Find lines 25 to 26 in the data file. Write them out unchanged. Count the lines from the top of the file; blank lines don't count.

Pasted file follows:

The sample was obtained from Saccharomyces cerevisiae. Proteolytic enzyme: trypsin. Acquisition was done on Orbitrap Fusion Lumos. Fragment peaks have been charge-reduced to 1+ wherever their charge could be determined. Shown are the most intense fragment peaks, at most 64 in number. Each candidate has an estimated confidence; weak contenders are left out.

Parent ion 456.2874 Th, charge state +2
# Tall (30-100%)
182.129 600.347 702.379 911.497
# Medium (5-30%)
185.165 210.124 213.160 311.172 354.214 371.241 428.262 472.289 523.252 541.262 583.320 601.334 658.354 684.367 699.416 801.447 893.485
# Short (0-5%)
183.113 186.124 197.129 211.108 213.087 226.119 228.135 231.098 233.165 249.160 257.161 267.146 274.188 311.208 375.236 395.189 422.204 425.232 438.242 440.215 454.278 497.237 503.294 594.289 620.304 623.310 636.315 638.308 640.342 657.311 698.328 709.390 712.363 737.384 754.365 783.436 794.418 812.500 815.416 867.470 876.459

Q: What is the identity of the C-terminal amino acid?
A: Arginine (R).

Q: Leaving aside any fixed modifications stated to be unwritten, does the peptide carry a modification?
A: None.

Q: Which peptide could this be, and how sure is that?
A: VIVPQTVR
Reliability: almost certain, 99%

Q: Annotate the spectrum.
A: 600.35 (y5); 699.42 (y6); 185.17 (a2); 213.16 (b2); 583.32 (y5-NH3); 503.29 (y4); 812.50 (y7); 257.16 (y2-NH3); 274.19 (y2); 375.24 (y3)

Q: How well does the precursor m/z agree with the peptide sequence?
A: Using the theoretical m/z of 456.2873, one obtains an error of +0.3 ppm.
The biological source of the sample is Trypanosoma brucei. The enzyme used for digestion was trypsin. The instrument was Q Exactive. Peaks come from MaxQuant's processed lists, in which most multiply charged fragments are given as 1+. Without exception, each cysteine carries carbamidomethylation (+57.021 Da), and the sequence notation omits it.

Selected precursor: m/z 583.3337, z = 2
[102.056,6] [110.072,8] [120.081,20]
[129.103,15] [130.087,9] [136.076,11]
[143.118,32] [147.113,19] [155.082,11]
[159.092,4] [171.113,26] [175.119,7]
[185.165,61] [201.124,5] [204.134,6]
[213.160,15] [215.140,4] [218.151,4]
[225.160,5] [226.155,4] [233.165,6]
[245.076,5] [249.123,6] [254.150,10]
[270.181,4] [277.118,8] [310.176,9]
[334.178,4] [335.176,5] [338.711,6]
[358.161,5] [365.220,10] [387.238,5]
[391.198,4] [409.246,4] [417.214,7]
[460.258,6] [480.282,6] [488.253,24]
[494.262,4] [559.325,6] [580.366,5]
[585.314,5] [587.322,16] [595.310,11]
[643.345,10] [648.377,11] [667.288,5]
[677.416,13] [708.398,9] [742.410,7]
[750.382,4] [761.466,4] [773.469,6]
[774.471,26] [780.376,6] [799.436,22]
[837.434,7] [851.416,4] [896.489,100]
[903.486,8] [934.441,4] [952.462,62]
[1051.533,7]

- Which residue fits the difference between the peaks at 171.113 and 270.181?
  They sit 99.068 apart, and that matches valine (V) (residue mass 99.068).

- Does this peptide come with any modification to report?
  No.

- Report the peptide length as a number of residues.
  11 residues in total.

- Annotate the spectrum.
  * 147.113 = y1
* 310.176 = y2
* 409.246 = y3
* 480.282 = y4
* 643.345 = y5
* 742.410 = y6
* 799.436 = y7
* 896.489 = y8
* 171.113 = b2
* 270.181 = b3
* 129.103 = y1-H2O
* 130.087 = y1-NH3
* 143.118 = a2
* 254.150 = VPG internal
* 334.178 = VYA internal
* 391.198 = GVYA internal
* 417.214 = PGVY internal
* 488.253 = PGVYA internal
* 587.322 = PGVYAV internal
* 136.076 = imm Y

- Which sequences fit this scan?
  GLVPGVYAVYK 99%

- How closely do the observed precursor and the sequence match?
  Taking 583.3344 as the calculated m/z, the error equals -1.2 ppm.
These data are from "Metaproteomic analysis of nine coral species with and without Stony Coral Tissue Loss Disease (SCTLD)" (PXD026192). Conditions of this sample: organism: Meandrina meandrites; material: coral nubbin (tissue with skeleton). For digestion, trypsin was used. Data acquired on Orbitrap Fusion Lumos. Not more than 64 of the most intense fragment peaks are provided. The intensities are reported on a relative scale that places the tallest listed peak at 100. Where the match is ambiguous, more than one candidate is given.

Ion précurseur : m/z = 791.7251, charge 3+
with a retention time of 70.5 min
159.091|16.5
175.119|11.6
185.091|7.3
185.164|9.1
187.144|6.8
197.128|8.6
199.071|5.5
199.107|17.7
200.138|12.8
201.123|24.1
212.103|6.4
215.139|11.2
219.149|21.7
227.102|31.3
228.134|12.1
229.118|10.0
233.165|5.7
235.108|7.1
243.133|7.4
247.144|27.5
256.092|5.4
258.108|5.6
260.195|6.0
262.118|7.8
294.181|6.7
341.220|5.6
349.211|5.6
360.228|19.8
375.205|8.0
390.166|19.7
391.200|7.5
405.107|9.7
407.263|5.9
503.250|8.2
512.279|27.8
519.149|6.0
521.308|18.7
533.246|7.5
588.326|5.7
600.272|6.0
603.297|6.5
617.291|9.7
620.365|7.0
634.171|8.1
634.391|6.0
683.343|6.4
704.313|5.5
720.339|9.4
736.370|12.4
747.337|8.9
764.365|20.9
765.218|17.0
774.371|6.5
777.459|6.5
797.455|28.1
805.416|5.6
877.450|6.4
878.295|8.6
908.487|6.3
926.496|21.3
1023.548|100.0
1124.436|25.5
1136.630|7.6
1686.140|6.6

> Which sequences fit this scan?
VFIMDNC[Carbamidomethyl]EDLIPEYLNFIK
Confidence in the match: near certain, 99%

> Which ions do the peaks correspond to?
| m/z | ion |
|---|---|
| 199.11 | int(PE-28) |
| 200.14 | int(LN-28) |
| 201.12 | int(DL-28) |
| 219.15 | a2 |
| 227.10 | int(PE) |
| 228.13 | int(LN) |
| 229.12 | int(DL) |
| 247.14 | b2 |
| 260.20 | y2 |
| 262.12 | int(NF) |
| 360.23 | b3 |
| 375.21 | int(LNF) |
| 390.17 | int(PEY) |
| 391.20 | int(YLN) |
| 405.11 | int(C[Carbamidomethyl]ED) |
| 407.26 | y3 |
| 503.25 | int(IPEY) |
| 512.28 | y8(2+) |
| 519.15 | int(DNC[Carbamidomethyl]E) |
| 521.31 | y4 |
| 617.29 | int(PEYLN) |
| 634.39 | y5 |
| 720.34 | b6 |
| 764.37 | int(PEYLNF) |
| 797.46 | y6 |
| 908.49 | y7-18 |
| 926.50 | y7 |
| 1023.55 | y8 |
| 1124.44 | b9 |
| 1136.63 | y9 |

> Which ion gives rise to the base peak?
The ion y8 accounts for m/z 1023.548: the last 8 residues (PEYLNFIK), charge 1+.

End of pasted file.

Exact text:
[159.092,4] [171.113,26] [175.119,7]
[185.165,61] [201.124,5] [204.134,6]